Friday, June 18, 2021

Saturday prior to Proper 7


Sunday’s hymn of the day, Jesus, Savior, Pilot Me (LSB 715), uses the imagery of a stormy sea to represent the trials and tribulations which are part of our lives as long as we live in this fallen, sinful world. But Jesus is able to still those seas, as He did the Sea of Galilee, and bring comfort to us. True comfort can come only through Jesus, for He is our Salvation.

Edward Hopper was born in New York City on February 17, 1818. His father was a merchant and his mother a descendant of the Huguenots, the persecuted French Protestants. In 1870, he began the most fruitful phase of his ministry when he became pastor of a church in New York harbor known as the “Church of Sea and Land.” Here he ministered most effectively for the remaining years of his life to the many sailors who made their way to and from their ships.

It was while ministering at his sailor’s mission that Edward Hopper wrote this hymn text especially for the spiritual needs of these sea-faring men. He wrote it anonymously, as he did all of his works, and for some time no one ever knew that the pastor of the sailors was also the author of the sailor’s favorite hymn. Jesus, Savior, Pilot Me has been included in nearly every evangelical hymnal published until the present time. Through the years it has been a hymn that is especially meaningful to young people sincerely concerned about knowing God’s will for their lives.

At the age of seventy-two, Edward Hopper’s prayer expressed in the third stanza of his immortal hymn had its complete fulfillment when he died in 1888. He was found sitting in his study chair, pencil in hand, writing a new poem on the subject of heaven. [2]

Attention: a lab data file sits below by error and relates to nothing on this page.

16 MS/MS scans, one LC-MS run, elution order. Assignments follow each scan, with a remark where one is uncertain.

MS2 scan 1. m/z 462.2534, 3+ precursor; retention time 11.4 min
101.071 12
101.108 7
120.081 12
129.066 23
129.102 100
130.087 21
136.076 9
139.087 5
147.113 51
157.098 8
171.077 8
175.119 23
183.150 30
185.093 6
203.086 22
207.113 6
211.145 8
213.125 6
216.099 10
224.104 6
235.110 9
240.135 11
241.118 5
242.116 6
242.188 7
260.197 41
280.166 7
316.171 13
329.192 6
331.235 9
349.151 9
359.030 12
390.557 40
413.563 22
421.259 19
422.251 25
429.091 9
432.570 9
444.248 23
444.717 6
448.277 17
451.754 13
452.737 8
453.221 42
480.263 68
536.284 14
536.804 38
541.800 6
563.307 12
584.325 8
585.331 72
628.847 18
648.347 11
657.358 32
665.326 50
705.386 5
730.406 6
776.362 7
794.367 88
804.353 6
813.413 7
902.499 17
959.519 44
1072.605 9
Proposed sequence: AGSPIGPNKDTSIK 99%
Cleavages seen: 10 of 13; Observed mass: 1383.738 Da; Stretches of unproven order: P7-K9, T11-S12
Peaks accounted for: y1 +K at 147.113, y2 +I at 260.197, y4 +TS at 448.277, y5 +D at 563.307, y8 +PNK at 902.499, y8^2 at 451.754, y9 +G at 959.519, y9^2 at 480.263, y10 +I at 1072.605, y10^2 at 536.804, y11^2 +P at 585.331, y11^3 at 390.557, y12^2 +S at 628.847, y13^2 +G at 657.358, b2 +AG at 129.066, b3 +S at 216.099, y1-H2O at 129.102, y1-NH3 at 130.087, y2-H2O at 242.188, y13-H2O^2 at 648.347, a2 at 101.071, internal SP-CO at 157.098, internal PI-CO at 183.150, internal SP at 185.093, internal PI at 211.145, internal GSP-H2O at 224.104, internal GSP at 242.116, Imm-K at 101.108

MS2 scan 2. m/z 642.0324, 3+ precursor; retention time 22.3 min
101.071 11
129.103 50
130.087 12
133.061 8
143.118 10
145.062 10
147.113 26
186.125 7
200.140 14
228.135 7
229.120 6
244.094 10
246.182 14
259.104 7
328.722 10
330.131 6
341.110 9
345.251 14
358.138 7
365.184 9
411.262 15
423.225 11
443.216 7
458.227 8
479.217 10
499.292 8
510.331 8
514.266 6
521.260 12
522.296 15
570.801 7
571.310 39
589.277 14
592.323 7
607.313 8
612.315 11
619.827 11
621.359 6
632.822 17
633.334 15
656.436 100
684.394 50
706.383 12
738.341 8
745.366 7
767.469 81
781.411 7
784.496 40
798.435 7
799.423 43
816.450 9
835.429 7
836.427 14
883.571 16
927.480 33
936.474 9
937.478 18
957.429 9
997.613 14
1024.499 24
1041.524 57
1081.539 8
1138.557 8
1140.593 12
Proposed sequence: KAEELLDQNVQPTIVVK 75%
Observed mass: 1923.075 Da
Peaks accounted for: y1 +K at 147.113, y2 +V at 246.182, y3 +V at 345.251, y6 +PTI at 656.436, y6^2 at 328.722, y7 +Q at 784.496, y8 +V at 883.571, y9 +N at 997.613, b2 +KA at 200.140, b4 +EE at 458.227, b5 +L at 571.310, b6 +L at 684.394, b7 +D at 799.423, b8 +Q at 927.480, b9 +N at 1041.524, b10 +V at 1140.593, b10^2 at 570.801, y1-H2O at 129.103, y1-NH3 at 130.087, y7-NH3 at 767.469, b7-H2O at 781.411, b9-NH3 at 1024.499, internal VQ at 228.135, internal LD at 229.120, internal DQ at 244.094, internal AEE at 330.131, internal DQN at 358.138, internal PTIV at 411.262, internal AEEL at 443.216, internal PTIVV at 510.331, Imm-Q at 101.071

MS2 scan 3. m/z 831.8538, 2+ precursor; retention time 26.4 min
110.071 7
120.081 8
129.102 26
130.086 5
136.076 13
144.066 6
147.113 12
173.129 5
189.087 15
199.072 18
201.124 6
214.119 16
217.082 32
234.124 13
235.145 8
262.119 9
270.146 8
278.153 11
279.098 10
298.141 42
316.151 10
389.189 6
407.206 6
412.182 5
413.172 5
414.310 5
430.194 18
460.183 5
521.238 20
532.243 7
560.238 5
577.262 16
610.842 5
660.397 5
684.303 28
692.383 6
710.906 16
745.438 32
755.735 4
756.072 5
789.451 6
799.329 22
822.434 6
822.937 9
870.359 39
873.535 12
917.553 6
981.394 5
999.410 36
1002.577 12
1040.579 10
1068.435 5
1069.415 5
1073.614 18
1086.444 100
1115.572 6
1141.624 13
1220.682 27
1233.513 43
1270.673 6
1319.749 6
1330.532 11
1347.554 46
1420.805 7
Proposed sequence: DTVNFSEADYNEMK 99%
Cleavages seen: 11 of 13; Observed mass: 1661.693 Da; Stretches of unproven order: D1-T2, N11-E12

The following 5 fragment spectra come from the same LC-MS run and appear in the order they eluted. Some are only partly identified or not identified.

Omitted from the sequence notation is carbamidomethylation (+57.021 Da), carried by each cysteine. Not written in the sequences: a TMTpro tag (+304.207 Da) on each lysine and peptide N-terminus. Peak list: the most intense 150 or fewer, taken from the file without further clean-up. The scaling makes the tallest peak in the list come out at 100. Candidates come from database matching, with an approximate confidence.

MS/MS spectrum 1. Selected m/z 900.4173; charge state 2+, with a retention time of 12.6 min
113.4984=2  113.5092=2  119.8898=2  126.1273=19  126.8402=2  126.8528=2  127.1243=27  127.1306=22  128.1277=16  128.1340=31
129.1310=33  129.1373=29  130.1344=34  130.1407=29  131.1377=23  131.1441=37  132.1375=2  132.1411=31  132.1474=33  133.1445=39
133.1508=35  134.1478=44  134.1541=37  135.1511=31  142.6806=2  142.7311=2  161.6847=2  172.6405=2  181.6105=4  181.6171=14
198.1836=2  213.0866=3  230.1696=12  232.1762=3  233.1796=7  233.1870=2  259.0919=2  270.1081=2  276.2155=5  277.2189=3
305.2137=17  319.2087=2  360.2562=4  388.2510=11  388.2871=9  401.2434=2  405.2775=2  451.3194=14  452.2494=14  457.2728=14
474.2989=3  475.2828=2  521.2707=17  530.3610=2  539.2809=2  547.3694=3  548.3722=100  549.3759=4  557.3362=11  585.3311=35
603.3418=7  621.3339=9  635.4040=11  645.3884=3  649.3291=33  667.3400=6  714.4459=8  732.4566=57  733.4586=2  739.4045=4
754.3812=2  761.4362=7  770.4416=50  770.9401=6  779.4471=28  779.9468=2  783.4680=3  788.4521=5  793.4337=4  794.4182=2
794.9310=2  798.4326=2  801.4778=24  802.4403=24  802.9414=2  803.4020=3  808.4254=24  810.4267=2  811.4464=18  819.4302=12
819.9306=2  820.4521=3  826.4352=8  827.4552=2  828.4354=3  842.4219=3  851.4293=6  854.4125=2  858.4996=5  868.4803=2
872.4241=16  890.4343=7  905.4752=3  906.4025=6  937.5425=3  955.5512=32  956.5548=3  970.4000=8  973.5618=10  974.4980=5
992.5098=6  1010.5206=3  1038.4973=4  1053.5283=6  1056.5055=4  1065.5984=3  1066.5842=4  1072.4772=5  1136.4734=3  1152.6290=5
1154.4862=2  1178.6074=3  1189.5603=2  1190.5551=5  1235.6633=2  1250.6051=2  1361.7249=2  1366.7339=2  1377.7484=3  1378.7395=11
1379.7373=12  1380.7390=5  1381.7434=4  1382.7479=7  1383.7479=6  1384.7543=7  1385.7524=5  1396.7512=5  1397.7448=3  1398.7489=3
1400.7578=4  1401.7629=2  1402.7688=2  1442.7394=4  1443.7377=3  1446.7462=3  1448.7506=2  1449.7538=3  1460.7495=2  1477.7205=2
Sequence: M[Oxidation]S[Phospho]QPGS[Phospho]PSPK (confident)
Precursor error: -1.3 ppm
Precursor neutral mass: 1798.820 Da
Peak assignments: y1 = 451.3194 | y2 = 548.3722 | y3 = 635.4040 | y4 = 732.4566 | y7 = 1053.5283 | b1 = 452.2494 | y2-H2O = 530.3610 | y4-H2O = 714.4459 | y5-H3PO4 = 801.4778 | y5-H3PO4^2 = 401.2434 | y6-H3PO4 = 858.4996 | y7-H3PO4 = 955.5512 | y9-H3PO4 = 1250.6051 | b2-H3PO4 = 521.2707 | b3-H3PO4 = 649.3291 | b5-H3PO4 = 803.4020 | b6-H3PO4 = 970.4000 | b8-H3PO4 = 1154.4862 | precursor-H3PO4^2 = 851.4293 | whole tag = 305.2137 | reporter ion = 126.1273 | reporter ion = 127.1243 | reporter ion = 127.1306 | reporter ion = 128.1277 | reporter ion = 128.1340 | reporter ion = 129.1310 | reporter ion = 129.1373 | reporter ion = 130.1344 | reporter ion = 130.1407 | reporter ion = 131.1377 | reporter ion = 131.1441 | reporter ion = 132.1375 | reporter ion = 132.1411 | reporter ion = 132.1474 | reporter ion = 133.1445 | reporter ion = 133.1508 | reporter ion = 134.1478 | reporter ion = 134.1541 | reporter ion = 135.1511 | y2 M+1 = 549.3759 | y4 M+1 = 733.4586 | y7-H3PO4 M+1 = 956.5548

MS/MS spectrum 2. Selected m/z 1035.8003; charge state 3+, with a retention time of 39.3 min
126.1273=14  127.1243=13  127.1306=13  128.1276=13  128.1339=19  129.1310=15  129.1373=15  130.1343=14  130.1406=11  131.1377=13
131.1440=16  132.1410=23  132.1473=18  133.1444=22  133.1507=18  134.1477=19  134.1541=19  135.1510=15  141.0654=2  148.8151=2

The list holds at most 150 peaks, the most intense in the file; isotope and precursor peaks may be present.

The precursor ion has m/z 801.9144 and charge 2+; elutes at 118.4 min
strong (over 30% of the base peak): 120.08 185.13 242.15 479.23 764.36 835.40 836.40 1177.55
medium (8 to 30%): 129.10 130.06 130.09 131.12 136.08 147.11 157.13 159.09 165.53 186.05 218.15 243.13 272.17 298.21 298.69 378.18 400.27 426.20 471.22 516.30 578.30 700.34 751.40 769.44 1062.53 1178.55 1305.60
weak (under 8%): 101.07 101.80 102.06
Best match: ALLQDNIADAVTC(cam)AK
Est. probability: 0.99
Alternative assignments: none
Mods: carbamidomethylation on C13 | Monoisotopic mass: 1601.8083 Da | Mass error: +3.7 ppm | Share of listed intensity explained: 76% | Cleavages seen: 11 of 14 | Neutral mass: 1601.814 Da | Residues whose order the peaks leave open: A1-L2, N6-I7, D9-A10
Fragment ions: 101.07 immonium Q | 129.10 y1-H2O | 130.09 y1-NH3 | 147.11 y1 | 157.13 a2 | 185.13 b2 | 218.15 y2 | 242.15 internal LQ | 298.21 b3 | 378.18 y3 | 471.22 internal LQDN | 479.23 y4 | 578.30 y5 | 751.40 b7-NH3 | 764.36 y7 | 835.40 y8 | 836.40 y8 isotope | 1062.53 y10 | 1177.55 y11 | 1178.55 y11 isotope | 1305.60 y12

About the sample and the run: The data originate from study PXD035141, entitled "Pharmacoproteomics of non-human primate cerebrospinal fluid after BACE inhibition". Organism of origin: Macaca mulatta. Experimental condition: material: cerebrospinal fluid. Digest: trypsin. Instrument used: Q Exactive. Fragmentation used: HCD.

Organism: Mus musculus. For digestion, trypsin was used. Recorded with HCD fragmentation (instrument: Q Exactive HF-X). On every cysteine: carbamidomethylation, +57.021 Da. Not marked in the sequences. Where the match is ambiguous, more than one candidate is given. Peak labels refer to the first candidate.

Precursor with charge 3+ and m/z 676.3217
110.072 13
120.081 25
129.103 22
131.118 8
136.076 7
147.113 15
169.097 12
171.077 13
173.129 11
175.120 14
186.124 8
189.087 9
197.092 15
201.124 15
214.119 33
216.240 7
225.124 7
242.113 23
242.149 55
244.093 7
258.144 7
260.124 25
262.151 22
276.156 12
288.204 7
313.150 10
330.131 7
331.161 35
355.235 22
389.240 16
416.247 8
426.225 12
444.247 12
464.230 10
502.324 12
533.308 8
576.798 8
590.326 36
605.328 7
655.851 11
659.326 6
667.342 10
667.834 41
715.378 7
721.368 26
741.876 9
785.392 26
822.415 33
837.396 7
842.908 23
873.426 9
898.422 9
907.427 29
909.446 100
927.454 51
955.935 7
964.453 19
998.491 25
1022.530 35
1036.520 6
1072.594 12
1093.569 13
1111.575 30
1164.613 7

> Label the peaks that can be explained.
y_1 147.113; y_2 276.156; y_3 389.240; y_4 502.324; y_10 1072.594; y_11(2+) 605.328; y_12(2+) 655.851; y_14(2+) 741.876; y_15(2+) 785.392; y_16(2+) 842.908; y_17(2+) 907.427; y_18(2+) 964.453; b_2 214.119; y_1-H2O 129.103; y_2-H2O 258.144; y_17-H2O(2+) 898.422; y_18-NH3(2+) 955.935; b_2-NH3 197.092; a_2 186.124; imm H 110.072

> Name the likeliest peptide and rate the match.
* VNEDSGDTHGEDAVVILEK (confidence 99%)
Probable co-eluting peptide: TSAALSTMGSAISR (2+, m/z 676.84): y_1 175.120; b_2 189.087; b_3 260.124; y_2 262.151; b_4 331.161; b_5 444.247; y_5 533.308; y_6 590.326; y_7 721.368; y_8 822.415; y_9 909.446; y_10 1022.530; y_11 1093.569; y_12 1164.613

When at last I near the shore, and the fearful breakers roar
Twixt me and the peaceful rest —then, while leaning on Thy breast,
May I hear Thee say to me, “Fear not — I will pilot thee.”

Prayer at the close of the day: Abide with us, Lord, for it is toward evening and the day is far spent. Abide with us and with Your whole Church. Abide with us at the end of the day, at the end of our life, at the end of the world. Abide with us with Your grace and goodness, with Your holy Word ad Sacrament, with Your strength and blessing. Abide with us when the night of affliction and temptation comes upon us, the night of fear and despair, the night when death draws near. Abide with us and with all the faithful, now and forever.[3]

19 June 2021

[1]-Schnorr Von Carolsfeld woodcuts “Jesus asleep in the ship” copyright © WELS for personal and congregational use

[3] Collect at the close of the day, Lutheran Service Book © 2006 Concordia Publishing House, St. Louis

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